BaKoMa Fonts

These obsolete fonts were created by the late Basil K. Masilov in the early 1990s, and were among the first fonts to support the T1 (Cork) character set in the Adobe type 1 format. They were automatically converted from the METAFONT sources of the most popular TeX fonts of that time, using software written by Masilov. They are also available in OpenType and TrueType format. Formerly, the full font set was sold commercially and distributed as shareware.

Pros: A major technical advance at the time, supporting vector fonts in the full T1, TS1 and T2A encodings.

Cons: The most significant is poor hinting, causing extremely thin strokes that often did not scan well. Released under a non-free license.

Blue Sky Fonts

This version of Computer Modern was originally created by Blue Sky Research “around 1988” and converted into Postscript Type 1 format—with font hinting—by Y&Y in 1992. Whenever people talk about “the Blue Sky fonts,” they mean the versions made by Y&Y in the ’90s.

A great deal of effort went into making and hinting these fonts by hand. They were originally sold commercially by Blue Sky and then Y&Y, but are now free. They are the default font on PDFTeX.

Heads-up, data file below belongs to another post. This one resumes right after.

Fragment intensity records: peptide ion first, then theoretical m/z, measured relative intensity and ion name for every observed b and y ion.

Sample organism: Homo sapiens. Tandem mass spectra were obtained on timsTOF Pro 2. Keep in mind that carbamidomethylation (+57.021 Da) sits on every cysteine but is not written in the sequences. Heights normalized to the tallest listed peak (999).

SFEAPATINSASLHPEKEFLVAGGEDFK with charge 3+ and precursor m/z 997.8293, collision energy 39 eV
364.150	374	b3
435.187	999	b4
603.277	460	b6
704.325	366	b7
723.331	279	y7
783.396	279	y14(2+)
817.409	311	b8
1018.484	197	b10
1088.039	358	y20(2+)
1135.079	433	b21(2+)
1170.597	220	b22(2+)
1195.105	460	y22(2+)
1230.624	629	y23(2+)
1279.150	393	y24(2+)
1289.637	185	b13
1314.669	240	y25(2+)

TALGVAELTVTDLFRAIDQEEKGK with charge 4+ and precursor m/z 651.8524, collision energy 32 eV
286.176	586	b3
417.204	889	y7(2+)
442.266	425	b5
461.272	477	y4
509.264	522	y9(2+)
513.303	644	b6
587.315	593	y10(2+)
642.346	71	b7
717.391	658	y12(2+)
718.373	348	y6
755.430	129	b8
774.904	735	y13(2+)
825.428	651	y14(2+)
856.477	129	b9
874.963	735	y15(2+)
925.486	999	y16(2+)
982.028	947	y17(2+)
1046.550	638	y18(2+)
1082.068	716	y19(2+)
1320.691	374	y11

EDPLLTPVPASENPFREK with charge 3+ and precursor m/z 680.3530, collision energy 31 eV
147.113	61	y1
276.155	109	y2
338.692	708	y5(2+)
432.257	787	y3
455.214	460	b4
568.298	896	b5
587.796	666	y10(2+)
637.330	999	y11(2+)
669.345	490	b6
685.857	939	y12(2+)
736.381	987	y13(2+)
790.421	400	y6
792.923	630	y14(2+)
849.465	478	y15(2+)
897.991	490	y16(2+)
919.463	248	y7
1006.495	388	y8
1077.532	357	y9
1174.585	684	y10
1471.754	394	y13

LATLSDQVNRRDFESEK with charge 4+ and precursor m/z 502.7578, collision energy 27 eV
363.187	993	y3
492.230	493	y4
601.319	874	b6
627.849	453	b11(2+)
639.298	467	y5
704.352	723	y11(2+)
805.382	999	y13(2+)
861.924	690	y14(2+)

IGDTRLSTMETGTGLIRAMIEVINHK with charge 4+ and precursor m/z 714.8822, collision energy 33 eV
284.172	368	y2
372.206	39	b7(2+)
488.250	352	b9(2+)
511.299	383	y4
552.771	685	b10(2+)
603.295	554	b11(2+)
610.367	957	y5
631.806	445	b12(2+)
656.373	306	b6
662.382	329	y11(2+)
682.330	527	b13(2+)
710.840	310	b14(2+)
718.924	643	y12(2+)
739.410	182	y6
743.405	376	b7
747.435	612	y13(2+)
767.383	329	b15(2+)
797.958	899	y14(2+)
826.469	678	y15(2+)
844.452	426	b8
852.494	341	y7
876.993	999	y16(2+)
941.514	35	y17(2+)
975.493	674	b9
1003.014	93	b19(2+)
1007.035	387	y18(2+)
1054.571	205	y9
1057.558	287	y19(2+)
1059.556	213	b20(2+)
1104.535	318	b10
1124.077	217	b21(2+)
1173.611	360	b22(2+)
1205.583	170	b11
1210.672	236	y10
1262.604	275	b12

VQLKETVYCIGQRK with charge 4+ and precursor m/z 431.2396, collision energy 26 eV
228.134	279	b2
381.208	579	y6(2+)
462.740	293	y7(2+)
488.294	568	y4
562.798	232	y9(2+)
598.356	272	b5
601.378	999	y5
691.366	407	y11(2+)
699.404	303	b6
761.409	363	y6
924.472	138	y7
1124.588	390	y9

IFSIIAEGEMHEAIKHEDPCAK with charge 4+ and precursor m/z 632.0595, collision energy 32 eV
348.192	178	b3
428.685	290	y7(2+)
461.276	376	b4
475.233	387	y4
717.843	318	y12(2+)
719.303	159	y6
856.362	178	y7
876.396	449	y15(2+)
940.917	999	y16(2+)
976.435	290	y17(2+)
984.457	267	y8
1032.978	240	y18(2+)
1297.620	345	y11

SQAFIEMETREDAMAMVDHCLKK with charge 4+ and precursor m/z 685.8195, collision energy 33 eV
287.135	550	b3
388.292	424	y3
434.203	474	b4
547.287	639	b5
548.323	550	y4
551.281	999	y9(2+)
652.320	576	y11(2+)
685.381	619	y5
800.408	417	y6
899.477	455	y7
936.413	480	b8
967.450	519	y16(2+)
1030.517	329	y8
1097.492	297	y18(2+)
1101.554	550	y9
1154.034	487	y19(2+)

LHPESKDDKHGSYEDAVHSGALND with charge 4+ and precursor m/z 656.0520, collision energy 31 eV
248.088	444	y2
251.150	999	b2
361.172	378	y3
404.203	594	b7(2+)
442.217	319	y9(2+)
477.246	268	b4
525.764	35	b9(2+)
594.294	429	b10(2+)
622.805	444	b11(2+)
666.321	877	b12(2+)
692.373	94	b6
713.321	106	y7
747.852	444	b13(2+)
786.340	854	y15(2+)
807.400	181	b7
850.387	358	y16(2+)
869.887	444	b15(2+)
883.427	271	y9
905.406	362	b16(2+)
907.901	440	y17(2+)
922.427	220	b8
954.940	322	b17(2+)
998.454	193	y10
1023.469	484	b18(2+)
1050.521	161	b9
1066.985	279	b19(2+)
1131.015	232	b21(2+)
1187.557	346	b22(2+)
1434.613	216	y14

Pros: They don’t make fonts like this any more. People especially don’t hint their fonts by hand. This collection also had a wide range of font sizes.

Cons: These only covered a limited repertoire of characters and were created in formats that are now obsolete.

European Modern

A now-obsolete version of the fonts above, once sold by Y&Y. CTAN still provides the support files for the command \usepackage[T1]{em} to work, if you have a copy of Y&Y’s files installed in your local TeX tree.

Pros: Allows older documents that use em.sty to run. Supported the Windows-1251 encoding, then the most widely-used in the world and still the assumed default for the Web, and the T1 encoding, the most popular for TeX, along with a few proprietary formats that tried to take the most-useful symbols from both. Uses the right Esszett.